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The Breadalbane Brooch is a luxurious Celtic penannular brooch probably made in Ireland, but later altered and then found in Scotland. Probably dating to the 8th century, with 9th-century alterations, it is an intricately designed, silver-gilt dress fastener that is closely related to a select group of brooches that were produced in Ireland and Britain during the 'golden age' of late Celtic art. The brooch has been in the British Museum since 1919, and is normally on display.[1]

Breadalbane Brooch
Breadalbane Brooch.JPG
MaterialSilver, gilding, gold, glass
SizeDiameter 9.8 cm; Weight 140.8 grams
Created8th Century
PlaceIreland, Scotland (pin)
Present locationBritish Museum



The brooch and pin were cast in silver with exquisite geometric and zoomorphic interlace patterns and inset with three green-glass cabochon gems (one of which is missing). Several moulded sections were used, although the main ring was cast in one piece, other goldsmith's techniques were used in the decoration. both front and back were partially gilded, with gold and gold foil also used in parts of the decoration. There may have been inset pieces of amber, which are now missing. There is decoration on both front and back, in rather different styles, a feature also found in the Tara Brooch and Hunterston Brooch.[2]

Photo with flash showing the colour variations better

This is one of a number of brooches which were made in the Irish "pseudo-penannular" style, with the ring fully closed (like the two just mentioned and the Londesborough Brooch), but later adapted to a true penannular brooch by cutting away the bridging section linking the large terminals.[3] The pin, which moves freely around the ring between the terminals (see other picture), is broken but would have originally extended to at least double the brooch's diameter. It appears to be a replacement, made in Scotland, probably at the same time that the form of the ring was adapted, by cutting the bridge to make the brooch truly penannular.[4]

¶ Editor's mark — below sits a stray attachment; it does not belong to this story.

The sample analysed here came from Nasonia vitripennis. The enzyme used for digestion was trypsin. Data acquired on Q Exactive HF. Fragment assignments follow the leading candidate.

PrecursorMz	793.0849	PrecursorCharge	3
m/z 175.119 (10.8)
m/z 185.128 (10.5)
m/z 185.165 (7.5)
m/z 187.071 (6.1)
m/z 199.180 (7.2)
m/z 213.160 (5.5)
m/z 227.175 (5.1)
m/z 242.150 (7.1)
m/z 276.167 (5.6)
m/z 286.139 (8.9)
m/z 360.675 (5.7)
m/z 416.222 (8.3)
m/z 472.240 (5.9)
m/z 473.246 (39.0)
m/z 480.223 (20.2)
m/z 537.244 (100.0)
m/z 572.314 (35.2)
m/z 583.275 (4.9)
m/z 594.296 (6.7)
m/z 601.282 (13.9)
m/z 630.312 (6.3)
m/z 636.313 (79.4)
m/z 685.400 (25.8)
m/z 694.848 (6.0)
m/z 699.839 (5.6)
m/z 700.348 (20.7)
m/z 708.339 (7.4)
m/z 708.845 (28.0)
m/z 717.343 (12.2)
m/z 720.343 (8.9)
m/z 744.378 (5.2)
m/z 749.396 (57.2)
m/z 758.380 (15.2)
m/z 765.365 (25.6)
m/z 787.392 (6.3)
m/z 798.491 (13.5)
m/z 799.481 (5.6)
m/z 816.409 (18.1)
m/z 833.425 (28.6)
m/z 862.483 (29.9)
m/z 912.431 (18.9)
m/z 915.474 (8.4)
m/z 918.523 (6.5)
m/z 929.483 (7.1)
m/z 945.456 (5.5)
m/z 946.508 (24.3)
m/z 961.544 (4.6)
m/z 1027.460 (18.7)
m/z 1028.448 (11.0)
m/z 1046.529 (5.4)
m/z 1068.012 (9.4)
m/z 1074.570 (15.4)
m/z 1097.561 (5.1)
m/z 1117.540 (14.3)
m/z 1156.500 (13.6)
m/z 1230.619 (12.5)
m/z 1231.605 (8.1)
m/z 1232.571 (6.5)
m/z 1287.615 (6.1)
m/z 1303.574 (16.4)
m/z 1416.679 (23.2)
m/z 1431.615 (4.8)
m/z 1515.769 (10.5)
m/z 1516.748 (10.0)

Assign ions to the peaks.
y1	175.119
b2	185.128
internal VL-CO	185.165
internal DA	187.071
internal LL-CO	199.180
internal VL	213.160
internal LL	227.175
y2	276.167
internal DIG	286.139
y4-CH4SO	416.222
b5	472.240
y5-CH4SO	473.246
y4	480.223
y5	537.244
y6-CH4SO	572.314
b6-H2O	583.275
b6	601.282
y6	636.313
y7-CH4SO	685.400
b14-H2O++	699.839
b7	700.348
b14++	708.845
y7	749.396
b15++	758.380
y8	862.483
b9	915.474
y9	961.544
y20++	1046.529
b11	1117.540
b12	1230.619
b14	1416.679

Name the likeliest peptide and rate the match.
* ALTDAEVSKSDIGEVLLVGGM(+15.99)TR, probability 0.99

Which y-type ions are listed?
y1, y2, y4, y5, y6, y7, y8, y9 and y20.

History of ownershipEdit

The design and manufacture of the brooch mixes Celtic and Pictish styles - it may originally have been a gift from an Irish dignitary to his Scottish counterpart, who later repaired or embellished the brooch according to local tastes. The original provenance of the brooch is unknown, although it is conjectured that the brooch was found in Perthshire in Scotland as it was probably first owned by Gavin Campbell, 1st Marquess of Breadalbane, whose country estate was located in that county. The brooch was later donated to the national collection by Sir John Ramsden, following the sale of the Breadalbane Collection in 1917.[5]


  1. ^ British Museum Collection
  2. ^ Youngs, 94
  3. ^ Youngs, 94-95
  4. ^ Youngs, 95
  5. ^ Youngs, 95


  • Susan Youngs (ed), "The Work of Angels", Masterpieces of Celtic Metalwork, 6th–9th centuries AD, cat. # 72, 1989, British Museum Press, London, ISBN 0714105546, the catalogue entry text quoted on the BM website (click "more" on linked page)

Further readingEdit

  • P. Harbison, The golden age of Irish art (London, Thames and Hudson, 1999)